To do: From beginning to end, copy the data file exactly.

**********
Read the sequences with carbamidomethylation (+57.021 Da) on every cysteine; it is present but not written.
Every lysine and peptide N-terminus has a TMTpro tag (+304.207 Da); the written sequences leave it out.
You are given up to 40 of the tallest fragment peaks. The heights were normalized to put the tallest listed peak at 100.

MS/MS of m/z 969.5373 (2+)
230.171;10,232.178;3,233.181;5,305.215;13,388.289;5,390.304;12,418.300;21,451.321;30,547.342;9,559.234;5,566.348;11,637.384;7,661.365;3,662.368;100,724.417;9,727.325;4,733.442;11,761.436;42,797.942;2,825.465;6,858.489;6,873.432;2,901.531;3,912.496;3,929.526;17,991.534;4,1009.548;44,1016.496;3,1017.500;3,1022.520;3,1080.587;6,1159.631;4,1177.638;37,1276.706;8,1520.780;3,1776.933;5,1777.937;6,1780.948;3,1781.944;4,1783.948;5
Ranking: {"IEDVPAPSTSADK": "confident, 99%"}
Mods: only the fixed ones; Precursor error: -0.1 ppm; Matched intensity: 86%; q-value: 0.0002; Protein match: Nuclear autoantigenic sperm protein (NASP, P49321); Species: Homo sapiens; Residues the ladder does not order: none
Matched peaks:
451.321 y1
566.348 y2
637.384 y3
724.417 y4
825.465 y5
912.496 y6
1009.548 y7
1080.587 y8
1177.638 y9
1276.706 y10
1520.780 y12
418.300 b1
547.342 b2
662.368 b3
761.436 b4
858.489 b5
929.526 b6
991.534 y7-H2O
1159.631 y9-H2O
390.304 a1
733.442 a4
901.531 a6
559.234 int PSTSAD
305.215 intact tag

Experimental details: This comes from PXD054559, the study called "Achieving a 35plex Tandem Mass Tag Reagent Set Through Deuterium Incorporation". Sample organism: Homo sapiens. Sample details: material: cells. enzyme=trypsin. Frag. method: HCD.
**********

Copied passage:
Read the sequences with carbamidomethylation (+57.021 Da) on every cysteine; it is present but not written.
Every lysine and peptide N-terminus has a TMTpro tag (+304.207 Da); the written sequences leave it out.
You are given up to 40 of the tallest fragment peaks. The heights were normalized to put the tallest listed peak at 100.

MS/MS of m/z 969.5373 (2+)
230.171;10,232.178;3,233.181;5,305.215;13,388.289;5,390.304;12,418.300;21,451.321;30,547.342;9,559.234;5,566.348;11,637.384;7,661.365;3,662.368;100,724.417;9,727.325;4,733.442;11,761.436;42,797.942;2,825.465;6,858.489;6,873.432;2,901.531;3,912.496;3,929.526;17,991.534;4,1009.548;44,1016.496;3,1017.500;3,1022.520;3,1080.587;6,1159.631;4,1177.638;37,1276.706;8,1520.780;3,1776.933;5,1777.937;6,1780.948;3,1781.944;4,1783.948;5
Ranking: {"IEDVPAPSTSADK": "confident, 99%"}
Mods: only the fixed ones; Precursor error: -0.1 ppm; Matched intensity: 86%; q-value: 0.0002; Protein match: Nuclear autoantigenic sperm protein (NASP, P49321); Species: Homo sapiens; Residues the ladder does not order: none
Matched peaks:
451.321 y1
566.348 y2
637.384 y3
724.417 y4
825.465 y5
912.496 y6
1009.548 y7
1080.587 y8
1177.638 y9
1276.706 y10
1520.780 y12
418.300 b1
547.342 b2
662.368 b3
761.436 b4
858.489 b5
929.526 b6
991.534 y7-H2O
1159.631 y9-H2O
390.304 a1
733.442 a4
901.531 a6
559.234 int PSTSAD
305.215 intact tag

Experimental details: This comes from PXD054559, the study called "Achieving a 35plex Tandem Mass Tag Reagent Set Through Deuterium Incorporation". Sample organism: Homo sapiens. Sample details: material: cells. enzyme=trypsin. Frag. method: HCD.